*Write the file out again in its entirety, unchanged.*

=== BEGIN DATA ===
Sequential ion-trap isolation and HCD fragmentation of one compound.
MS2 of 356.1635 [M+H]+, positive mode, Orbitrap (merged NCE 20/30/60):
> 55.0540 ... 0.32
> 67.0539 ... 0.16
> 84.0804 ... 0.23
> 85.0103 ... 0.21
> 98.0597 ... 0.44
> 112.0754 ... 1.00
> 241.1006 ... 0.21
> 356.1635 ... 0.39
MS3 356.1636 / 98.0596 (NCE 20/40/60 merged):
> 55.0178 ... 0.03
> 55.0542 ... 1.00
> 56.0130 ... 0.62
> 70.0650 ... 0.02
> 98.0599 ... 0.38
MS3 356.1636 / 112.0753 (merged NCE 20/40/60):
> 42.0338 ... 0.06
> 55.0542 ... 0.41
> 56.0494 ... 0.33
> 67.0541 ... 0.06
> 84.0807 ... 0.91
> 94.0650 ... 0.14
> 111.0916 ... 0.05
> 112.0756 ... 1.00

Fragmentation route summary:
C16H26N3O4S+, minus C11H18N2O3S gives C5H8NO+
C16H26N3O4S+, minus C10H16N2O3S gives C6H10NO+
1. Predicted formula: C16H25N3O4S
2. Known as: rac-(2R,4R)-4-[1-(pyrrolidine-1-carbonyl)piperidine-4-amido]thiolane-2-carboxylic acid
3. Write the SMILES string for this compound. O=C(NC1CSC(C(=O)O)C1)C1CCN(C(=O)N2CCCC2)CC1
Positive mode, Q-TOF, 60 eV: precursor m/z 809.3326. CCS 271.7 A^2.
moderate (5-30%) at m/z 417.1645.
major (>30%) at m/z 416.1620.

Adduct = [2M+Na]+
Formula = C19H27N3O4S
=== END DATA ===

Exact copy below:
Sequential ion-trap isolation and HCD fragmentation of one compound.
MS2 of 356.1635 [M+H]+, positive mode, Orbitrap (merged NCE 20/30/60):
> 55.0540 ... 0.32
> 67.0539 ... 0.16
> 84.0804 ... 0.23
> 85.0103 ... 0.21
> 98.0597 ... 0.44
> 112.0754 ... 1.00
> 241.1006 ... 0.21
> 356.1635 ... 0.39
MS3 356.1636 / 98.0596 (NCE 20/40/60 merged):
> 55.0178 ... 0.03
> 55.0542 ... 1.00
> 56.0130 ... 0.62
> 70.0650 ... 0.02
> 98.0599 ... 0.38
MS3 356.1636 / 112.0753 (merged NCE 20/40/60):
> 42.0338 ... 0.06
> 55.0542 ... 0.41
> 56.0494 ... 0.33
> 67.0541 ... 0.06
> 84.0807 ... 0.91
> 94.0650 ... 0.14
> 111.0916 ... 0.05
> 112.0756 ... 1.00

Fragmentation route summary:
C16H26N3O4S+, minus C11H18N2O3S gives C5H8NO+
C16H26N3O4S+, minus C10H16N2O3S gives C6H10NO+
1. Predicted formula: C16H25N3O4S
2. Known as: rac-(2R,4R)-4-[1-(pyrrolidine-1-carbonyl)piperidine-4-amido]thiolane-2-carboxylic acid
3. Write the SMILES string for this compound. O=C(NC1CSC(C(=O)O)C1)C1CCN(C(=O)N2CCCC2)CC1
Positive mode, Q-TOF, 60 eV: precursor m/z 809.3326. CCS 271.7 A^2.
moderate (5-30%) at m/z 417.1645.
major (>30%) at m/z 416.1620.

Adduct = [2M+Na]+
Formula = C19H27N3O4S